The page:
Beyond shadow lands where grays
And winter whites control the dawn
Where ice forms on every word
And frozen smiles crack then bleed
Beyond the stillness of an angry silence
And an unforgiving heart
I wait for you
When I was young, I confused Love with the sticky hormonal goo that spackles you to another person, but washes off in the first big storm. I didn’t believe it would wash off, of course. I thought those surges of emotion signaled its strength and durability. I didn’t know then that the intensity of falling in love, feeling in love, was just a tease, and that the hard work of building a life together would reveal a deeper Love, the real glue binding our lives.
I’m a terrible decision maker—all gut, no brain. Relying on feelings and instinct has gotten me into some difficult situations, which I stubbornly refused to accept as anything but the right thing for me. I clung to the belief that I would do it all again, that I had made the best decision in the moment and for all the right reasons. That worked until a few years ago when life piled so much on so fast that I shattered. I stopped believing in Love.
For the first time in my adult life, I questioned every decision I had ever made and concluded that no, damn it, I would not do it all again. I would change every single decision I had ever made. I would take a different path, even if it meant I was alone. Especially if it meant I was alone. I stopped writing. I stopped feeling. I was done.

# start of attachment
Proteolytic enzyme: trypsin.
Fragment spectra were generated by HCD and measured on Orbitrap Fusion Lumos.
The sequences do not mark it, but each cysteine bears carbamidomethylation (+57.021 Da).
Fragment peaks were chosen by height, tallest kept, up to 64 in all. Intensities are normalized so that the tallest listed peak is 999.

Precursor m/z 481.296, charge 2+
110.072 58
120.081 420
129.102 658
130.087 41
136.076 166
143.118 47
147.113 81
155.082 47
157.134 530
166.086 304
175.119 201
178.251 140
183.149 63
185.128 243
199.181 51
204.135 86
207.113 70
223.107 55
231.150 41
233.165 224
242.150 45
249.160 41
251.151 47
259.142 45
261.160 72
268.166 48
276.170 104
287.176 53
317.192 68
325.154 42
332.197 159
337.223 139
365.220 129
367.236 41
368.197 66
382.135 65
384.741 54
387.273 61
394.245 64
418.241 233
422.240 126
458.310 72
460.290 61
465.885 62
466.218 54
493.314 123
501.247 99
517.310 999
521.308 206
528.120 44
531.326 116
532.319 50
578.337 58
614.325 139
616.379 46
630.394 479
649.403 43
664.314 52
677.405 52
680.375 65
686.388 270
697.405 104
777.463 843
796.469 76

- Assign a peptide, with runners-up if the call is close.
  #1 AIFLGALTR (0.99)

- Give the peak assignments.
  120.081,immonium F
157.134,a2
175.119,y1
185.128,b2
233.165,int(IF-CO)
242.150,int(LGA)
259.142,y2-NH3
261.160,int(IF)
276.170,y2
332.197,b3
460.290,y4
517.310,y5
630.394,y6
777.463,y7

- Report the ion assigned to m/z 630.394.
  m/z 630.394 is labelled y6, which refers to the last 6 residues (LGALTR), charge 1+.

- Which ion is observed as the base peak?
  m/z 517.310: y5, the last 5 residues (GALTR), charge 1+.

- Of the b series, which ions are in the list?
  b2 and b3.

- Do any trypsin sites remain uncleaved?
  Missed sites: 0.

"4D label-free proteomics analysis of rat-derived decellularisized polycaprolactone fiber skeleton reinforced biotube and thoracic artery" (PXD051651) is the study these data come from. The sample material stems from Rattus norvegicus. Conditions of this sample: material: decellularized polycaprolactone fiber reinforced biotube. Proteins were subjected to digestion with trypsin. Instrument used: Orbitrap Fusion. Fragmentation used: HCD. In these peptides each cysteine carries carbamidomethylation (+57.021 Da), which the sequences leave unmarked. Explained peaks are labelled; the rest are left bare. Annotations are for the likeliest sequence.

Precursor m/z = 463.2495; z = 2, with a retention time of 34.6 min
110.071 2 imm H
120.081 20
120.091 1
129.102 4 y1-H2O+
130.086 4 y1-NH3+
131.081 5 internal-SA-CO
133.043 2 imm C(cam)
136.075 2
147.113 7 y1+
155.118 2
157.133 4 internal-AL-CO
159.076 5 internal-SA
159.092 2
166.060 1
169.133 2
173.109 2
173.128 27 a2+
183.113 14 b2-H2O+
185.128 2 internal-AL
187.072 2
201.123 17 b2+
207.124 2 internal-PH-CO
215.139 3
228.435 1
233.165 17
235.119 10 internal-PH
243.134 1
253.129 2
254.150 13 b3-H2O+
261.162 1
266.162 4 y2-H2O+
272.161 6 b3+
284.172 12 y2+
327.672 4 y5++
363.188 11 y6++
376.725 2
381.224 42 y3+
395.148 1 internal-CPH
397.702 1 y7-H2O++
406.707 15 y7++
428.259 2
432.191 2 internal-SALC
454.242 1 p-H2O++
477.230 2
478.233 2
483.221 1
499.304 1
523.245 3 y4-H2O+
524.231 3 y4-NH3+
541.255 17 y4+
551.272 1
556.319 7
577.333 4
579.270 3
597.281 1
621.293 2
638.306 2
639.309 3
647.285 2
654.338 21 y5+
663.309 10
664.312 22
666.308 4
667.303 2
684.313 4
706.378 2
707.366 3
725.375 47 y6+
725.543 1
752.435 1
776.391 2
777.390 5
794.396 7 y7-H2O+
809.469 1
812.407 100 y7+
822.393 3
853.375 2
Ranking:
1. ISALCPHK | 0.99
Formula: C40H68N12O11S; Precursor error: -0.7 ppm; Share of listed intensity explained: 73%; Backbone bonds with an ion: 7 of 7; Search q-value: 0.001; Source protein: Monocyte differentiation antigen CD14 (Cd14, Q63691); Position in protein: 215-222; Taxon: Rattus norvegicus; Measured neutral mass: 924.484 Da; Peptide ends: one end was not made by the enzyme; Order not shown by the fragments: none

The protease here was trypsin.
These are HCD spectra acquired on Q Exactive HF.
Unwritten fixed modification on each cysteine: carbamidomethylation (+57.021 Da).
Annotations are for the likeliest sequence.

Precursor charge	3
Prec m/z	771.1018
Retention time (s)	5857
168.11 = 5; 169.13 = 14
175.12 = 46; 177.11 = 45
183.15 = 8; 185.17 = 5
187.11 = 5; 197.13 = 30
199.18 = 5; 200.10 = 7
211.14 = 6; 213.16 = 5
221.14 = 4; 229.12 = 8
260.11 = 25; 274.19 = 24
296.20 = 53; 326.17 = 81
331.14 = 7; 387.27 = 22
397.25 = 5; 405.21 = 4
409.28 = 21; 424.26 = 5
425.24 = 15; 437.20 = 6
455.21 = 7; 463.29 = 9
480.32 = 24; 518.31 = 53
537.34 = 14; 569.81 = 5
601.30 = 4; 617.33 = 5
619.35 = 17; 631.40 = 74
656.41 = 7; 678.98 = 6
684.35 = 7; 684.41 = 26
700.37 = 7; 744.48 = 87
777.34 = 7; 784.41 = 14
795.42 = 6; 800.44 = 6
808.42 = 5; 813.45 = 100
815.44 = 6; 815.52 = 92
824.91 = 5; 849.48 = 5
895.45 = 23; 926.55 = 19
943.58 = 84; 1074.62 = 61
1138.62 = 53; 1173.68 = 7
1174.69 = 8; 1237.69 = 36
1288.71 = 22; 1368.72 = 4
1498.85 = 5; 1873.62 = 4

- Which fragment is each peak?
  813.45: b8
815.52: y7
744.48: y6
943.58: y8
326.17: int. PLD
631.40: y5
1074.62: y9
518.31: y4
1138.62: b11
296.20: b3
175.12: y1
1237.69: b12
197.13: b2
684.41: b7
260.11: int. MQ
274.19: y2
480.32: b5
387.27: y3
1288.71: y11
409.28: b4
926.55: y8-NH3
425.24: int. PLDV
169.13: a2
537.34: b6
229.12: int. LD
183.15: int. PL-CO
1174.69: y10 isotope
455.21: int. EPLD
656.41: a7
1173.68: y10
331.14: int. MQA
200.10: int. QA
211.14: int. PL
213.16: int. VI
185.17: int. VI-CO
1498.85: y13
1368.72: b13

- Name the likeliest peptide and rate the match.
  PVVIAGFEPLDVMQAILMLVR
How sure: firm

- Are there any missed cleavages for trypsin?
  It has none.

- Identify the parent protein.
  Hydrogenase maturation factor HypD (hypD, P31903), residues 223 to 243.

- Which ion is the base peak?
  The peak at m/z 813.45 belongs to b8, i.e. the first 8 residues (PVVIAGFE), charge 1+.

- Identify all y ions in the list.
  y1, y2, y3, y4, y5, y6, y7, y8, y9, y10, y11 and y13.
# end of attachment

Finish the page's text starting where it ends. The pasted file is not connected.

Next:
I went to bed every night hoping I wouldn’t wake up the next day. Each morning, I woke in despair, month after month, until something shifted. It happened just after my father died. Rage that had been consuming me dropped away. I can’t explain why. Like a storm finally moving offshore, it passed, leaving me to assess the damage.
I still told myself that Love wasn’t real and that I didn’t care about people anymore, but slowly that wall developed cracks just about the size of a preschooler. My granddaughter, with all her special needs and medical complications, had torn through my defenses with her tiny fists. It’s not that she was trying to reach me, she wasn’t. She was just living her life, being herself, and I couldn’t help responding. It surprised me at first, though, to feel again. Love welled up unexpectedly. I’d try to stuff it down, but it returned again and again until one day I heard myself saying, “I love that kid,” and I knew I meant it.
When I wrote MY LOVE (years ago, long before this crisis) I thought it was just about relationships, one person holding on through hard times. I read it differently now. I was afraid to embrace life, embrace love, allow myself to soften. I believed I never would. It didn’t matter, though, how much time I took, Love waited.